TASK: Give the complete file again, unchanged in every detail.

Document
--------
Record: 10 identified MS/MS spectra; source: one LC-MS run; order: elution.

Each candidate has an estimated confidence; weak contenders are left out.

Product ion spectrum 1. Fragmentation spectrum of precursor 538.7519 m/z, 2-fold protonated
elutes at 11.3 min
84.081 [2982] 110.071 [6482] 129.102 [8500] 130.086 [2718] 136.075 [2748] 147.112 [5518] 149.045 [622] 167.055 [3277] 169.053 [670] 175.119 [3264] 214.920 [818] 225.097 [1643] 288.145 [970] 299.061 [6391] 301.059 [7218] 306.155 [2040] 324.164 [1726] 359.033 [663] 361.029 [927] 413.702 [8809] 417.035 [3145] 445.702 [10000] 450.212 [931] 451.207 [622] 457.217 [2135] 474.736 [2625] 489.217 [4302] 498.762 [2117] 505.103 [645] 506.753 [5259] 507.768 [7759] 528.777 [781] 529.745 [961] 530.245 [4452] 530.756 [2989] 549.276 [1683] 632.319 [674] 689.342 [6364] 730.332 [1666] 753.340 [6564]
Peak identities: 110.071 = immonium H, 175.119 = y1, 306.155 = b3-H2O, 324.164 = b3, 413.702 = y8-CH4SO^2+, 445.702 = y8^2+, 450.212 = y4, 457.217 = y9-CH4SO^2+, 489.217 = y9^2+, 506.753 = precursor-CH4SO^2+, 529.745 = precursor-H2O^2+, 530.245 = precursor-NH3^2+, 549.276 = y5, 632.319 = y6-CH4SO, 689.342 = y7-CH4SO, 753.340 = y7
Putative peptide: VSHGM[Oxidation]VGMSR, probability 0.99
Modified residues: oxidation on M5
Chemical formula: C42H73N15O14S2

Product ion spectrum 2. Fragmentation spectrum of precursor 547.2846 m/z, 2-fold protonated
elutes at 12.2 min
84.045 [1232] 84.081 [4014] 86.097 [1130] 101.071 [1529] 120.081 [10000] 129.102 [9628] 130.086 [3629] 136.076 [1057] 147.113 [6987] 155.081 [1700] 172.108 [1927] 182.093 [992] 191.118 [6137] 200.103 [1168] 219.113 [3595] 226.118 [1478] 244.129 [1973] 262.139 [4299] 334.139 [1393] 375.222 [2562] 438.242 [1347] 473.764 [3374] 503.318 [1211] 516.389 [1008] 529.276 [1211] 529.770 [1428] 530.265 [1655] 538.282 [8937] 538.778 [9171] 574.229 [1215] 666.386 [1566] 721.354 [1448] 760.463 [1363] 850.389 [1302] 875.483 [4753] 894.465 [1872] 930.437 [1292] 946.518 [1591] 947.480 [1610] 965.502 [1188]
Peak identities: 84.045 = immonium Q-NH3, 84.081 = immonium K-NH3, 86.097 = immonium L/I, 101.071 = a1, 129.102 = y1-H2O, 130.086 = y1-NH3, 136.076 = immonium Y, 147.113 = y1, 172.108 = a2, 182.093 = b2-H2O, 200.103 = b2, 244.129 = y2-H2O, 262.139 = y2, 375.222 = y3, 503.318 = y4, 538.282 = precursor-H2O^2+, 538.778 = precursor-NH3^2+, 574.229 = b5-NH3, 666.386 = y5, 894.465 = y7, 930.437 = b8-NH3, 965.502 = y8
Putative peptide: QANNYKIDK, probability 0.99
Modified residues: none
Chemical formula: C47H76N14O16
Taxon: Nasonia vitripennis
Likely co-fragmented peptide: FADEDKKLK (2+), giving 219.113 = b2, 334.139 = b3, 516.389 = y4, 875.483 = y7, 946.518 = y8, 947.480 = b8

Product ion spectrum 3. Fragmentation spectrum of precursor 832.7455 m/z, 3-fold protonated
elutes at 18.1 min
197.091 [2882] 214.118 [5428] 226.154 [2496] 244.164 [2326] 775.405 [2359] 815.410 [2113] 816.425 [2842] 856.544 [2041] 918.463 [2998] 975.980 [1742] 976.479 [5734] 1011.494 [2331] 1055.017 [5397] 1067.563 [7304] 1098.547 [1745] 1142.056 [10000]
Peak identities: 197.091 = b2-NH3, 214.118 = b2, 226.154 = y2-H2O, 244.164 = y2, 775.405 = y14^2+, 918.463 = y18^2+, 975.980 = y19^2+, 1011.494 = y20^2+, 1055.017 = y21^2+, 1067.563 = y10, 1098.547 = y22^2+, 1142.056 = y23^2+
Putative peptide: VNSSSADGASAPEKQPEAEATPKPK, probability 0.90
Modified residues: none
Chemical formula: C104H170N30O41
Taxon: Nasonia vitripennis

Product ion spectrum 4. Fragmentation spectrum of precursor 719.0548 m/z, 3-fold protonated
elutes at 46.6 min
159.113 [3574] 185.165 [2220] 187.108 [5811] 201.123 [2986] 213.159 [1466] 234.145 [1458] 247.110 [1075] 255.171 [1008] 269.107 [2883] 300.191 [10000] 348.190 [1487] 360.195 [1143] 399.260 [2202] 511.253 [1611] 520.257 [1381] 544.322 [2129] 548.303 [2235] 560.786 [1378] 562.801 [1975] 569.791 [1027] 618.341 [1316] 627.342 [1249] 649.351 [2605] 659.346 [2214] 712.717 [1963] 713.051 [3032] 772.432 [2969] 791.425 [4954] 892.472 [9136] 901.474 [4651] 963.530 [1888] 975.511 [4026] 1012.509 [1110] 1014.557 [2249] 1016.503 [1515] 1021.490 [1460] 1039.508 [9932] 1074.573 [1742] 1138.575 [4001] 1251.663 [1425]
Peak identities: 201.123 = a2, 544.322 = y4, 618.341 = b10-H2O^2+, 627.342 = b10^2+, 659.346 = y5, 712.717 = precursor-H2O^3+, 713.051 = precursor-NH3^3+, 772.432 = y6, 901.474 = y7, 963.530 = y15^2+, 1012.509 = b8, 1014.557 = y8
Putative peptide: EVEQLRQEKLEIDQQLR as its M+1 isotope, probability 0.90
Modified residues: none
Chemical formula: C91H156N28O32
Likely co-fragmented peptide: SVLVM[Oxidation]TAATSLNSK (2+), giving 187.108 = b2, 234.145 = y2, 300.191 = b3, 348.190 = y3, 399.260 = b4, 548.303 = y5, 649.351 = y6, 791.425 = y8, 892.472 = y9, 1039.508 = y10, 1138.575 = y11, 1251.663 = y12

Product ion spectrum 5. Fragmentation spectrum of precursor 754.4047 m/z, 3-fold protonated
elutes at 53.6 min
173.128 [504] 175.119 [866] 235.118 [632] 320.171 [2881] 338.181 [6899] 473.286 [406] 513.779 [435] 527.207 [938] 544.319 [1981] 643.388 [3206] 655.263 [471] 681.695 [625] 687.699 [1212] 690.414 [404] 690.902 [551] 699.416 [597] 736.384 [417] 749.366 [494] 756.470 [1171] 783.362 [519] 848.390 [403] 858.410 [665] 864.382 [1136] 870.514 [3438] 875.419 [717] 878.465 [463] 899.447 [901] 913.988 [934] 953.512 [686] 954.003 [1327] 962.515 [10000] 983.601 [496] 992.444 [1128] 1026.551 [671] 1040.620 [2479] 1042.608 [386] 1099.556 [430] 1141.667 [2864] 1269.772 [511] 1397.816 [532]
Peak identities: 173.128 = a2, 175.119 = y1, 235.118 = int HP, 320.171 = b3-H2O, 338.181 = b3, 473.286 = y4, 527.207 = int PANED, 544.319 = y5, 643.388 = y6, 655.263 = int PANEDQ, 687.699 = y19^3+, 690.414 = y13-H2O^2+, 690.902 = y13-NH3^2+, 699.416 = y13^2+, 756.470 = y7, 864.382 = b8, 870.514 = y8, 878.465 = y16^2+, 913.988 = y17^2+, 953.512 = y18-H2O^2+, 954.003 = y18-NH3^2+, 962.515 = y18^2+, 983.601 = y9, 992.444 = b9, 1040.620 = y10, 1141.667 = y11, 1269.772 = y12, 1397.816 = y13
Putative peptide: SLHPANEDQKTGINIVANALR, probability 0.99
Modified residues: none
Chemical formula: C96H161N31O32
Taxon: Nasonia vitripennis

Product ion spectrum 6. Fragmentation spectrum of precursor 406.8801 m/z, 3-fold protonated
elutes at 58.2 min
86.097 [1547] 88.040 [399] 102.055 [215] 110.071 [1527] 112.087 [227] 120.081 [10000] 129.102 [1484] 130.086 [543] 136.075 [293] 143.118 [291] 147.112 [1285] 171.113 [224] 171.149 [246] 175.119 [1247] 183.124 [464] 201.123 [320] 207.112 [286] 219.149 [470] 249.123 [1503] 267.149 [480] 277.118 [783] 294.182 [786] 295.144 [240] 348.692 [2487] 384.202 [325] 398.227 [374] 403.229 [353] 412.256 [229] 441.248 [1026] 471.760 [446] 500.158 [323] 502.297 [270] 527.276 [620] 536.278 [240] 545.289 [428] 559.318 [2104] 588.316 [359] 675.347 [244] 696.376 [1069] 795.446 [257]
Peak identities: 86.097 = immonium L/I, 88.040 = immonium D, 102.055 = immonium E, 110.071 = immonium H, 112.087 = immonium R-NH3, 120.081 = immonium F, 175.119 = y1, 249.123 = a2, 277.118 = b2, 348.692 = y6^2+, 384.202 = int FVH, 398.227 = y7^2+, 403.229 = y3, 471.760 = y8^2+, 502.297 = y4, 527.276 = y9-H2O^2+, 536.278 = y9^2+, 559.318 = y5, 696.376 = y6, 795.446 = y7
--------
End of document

Record: 10 identified MS/MS spectra; source: one LC-MS run; order: elution.

Each candidate has an estimated confidence; weak contenders are left out.

Product ion spectrum 1. Fragmentation spectrum of precursor 538.7519 m/z, 2-fold protonated
elutes at 11.3 min
84.081 [2982] 110.071 [6482] 129.102 [8500] 130.086 [2718] 136.075 [2748] 147.112 [5518] 149.045 [622] 167.055 [3277] 169.053 [670] 175.119 [3264] 214.920 [818] 225.097 [1643] 288.145 [970] 299.061 [6391] 301.059 [7218] 306.155 [2040] 324.164 [1726] 359.033 [663] 361.029 [927] 413.702 [8809] 417.035 [3145] 445.702 [10000] 450.212 [931] 451.207 [622] 457.217 [2135] 474.736 [2625] 489.217 [4302] 498.762 [2117] 505.103 [645] 506.753 [5259] 507.768 [7759] 528.777 [781] 529.745 [961] 530.245 [4452] 530.756 [2989] 549.276 [1683] 632.319 [674] 689.342 [6364] 730.332 [1666] 753.340 [6564]
Peak identities: 110.071 = immonium H, 175.119 = y1, 306.155 = b3-H2O, 324.164 = b3, 413.702 = y8-CH4SO^2+, 445.702 = y8^2+, 450.212 = y4, 457.217 = y9-CH4SO^2+, 489.217 = y9^2+, 506.753 = precursor-CH4SO^2+, 529.745 = precursor-H2O^2+, 530.245 = precursor-NH3^2+, 549.276 = y5, 632.319 = y6-CH4SO, 689.342 = y7-CH4SO, 753.340 = y7
Putative peptide: VSHGM[Oxidation]VGMSR, probability 0.99
Modified residues: oxidation on M5
Chemical formula: C42H73N15O14S2

Product ion spectrum 2. Fragmentation spectrum of precursor 547.2846 m/z, 2-fold protonated
elutes at 12.2 min
84.045 [1232] 84.081 [4014] 86.097 [1130] 101.071 [1529] 120.081 [10000] 129.102 [9628] 130.086 [3629] 136.076 [1057] 147.113 [6987] 155.081 [1700] 172.108 [1927] 182.093 [992] 191.118 [6137] 200.103 [1168] 219.113 [3595] 226.118 [1478] 244.129 [1973] 262.139 [4299] 334.139 [1393] 375.222 [2562] 438.242 [1347] 473.764 [3374] 503.318 [1211] 516.389 [1008] 529.276 [1211] 529.770 [1428] 530.265 [1655] 538.282 [8937] 538.778 [9171] 574.229 [1215] 666.386 [1566] 721.354 [1448] 760.463 [1363] 850.389 [1302] 875.483 [4753] 894.465 [1872] 930.437 [1292] 946.518 [1591] 947.480 [1610] 965.502 [1188]
Peak identities: 84.045 = immonium Q-NH3, 84.081 = immonium K-NH3, 86.097 = immonium L/I, 101.071 = a1, 129.102 = y1-H2O, 130.086 = y1-NH3, 136.076 = immonium Y, 147.113 = y1, 172.108 = a2, 182.093 = b2-H2O, 200.103 = b2, 244.129 = y2-H2O, 262.139 = y2, 375.222 = y3, 503.318 = y4, 538.282 = precursor-H2O^2+, 538.778 = precursor-NH3^2+, 574.229 = b5-NH3, 666.386 = y5, 894.465 = y7, 930.437 = b8-NH3, 965.502 = y8
Putative peptide: QANNYKIDK, probability 0.99
Modified residues: none
Chemical formula: C47H76N14O16
Taxon: Nasonia vitripennis
Likely co-fragmented peptide: FADEDKKLK (2+), giving 219.113 = b2, 334.139 = b3, 516.389 = y4, 875.483 = y7, 946.518 = y8, 947.480 = b8

Product ion spectrum 3. Fragmentation spectrum of precursor 832.7455 m/z, 3-fold protonated
elutes at 18.1 min
197.091 [2882] 214.118 [5428] 226.154 [2496] 244.164 [2326] 775.405 [2359] 815.410 [2113] 816.425 [2842] 856.544 [2041] 918.463 [2998] 975.980 [1742] 976.479 [5734] 1011.494 [2331] 1055.017 [5397] 1067.563 [7304] 1098.547 [1745] 1142.056 [10000]
Peak identities: 197.091 = b2-NH3, 214.118 = b2, 226.154 = y2-H2O, 244.164 = y2, 775.405 = y14^2+, 918.463 = y18^2+, 975.980 = y19^2+, 1011.494 = y20^2+, 1055.017 = y21^2+, 1067.563 = y10, 1098.547 = y22^2+, 1142.056 = y23^2+
Putative peptide: VNSSSADGASAPEKQPEAEATPKPK, probability 0.90
Modified residues: none
Chemical formula: C104H170N30O41
Taxon: Nasonia vitripennis

Product ion spectrum 4. Fragmentation spectrum of precursor 719.0548 m/z, 3-fold protonated
elutes at 46.6 min
159.113 [3574] 185.165 [2220] 187.108 [5811] 201.123 [2986] 213.159 [1466] 234.145 [1458] 247.110 [1075] 255.171 [1008] 269.107 [2883] 300.191 [10000] 348.190 [1487] 360.195 [1143] 399.260 [2202] 511.253 [1611] 520.257 [1381] 544.322 [2129] 548.303 [2235] 560.786 [1378] 562.801 [1975] 569.791 [1027] 618.341 [1316] 627.342 [1249] 649.351 [2605] 659.346 [2214] 712.717 [1963] 713.051 [3032] 772.432 [2969] 791.425 [4954] 892.472 [9136] 901.474 [4651] 963.530 [1888] 975.511 [4026] 1012.509 [1110] 1014.557 [2249] 1016.503 [1515] 1021.490 [1460] 1039.508 [9932] 1074.573 [1742] 1138.575 [4001] 1251.663 [1425]
Peak identities: 201.123 = a2, 544.322 = y4, 618.341 = b10-H2O^2+, 627.342 = b10^2+, 659.346 = y5, 712.717 = precursor-H2O^3+, 713.051 = precursor-NH3^3+, 772.432 = y6, 901.474 = y7, 963.530 = y15^2+, 1012.509 = b8, 1014.557 = y8
Putative peptide: EVEQLRQEKLEIDQQLR as its M+1 isotope, probability 0.90
Modified residues: none
Chemical formula: C91H156N28O32
Likely co-fragmented peptide: SVLVM[Oxidation]TAATSLNSK (2+), giving 187.108 = b2, 234.145 = y2, 300.191 = b3, 348.190 = y3, 399.260 = b4, 548.303 = y5, 649.351 = y6, 791.425 = y8, 892.472 = y9, 1039.508 = y10, 1138.575 = y11, 1251.663 = y12

Product ion spectrum 5. Fragmentation spectrum of precursor 754.4047 m/z, 3-fold protonated
elutes at 53.6 min
173.128 [504] 175.119 [866] 235.118 [632] 320.171 [2881] 338.181 [6899] 473.286 [406] 513.779 [435] 527.207 [938] 544.319 [1981] 643.388 [3206] 655.263 [471] 681.695 [625] 687.699 [1212] 690.414 [404] 690.902 [551] 699.416 [597] 736.384 [417] 749.366 [494] 756.470 [1171] 783.362 [519] 848.390 [403] 858.410 [665] 864.382 [1136] 870.514 [3438] 875.419 [717] 878.465 [463] 899.447 [901] 913.988 [934] 953.512 [686] 954.003 [1327] 962.515 [10000] 983.601 [496] 992.444 [1128] 1026.551 [671] 1040.620 [2479] 1042.608 [386] 1099.556 [430] 1141.667 [2864] 1269.772 [511] 1397.816 [532]
Peak identities: 173.128 = a2, 175.119 = y1, 235.118 = int HP, 320.171 = b3-H2O, 338.181 = b3, 473.286 = y4, 527.207 = int PANED, 544.319 = y5, 643.388 = y6, 655.263 = int PANEDQ, 687.699 = y19^3+, 690.414 = y13-H2O^2+, 690.902 = y13-NH3^2+, 699.416 = y13^2+, 756.470 = y7, 864.382 = b8, 870.514 = y8, 878.465 = y16^2+, 913.988 = y17^2+, 953.512 = y18-H2O^2+, 954.003 = y18-NH3^2+, 962.515 = y18^2+, 983.601 = y9, 992.444 = b9, 1040.620 = y10, 1141.667 = y11, 1269.772 = y12, 1397.816 = y13
Putative peptide: SLHPANEDQKTGINIVANALR, probability 0.99
Modified residues: none
Chemical formula: C96H161N31O32
Taxon: Nasonia vitripennis

Product ion spectrum 6. Fragmentation spectrum of precursor 406.8801 m/z, 3-fold protonated
elutes at 58.2 min
86.097 [1547] 88.040 [399] 102.055 [215] 110.071 [1527] 112.087 [227] 120.081 [10000] 129.102 [1484] 130.086 [543] 136.075 [293] 143.118 [291] 147.112 [1285] 171.113 [224] 171.149 [246] 175.119 [1247] 183.124 [464] 201.123 [320] 207.112 [286] 219.149 [470] 249.123 [1503] 267.149 [480] 277.118 [783] 294.182 [786] 295.144 [240] 348.692 [2487] 384.202 [325] 398.227 [374] 403.229 [353] 412.256 [229] 441.248 [1026] 471.760 [446] 500.158 [323] 502.297 [270] 527.276 [620] 536.278 [240] 545.289 [428] 559.318 [2104] 588.316 [359] 675.347 [244] 696.376 [1069] 795.446 [257]
Peak identities: 86.097 = immonium L/I, 88.040 = immonium D, 102.055 = immonium E, 110.071 = immonium H, 112.087 = immonium R-NH3, 120.081 = immonium F, 175.119 = y1, 249.123 = a2, 277.118 = b2, 348.692 = y6^2+, 384.202 = int FVH, 398.227 = y7^2+, 403.229 = y3, 471.760 = y8^2+, 502.297 = y4, 527.276 = y9-H2O^2+, 536.278 = y9^2+, 559.318 = y5, 696.376 = y6, 795.446 = y7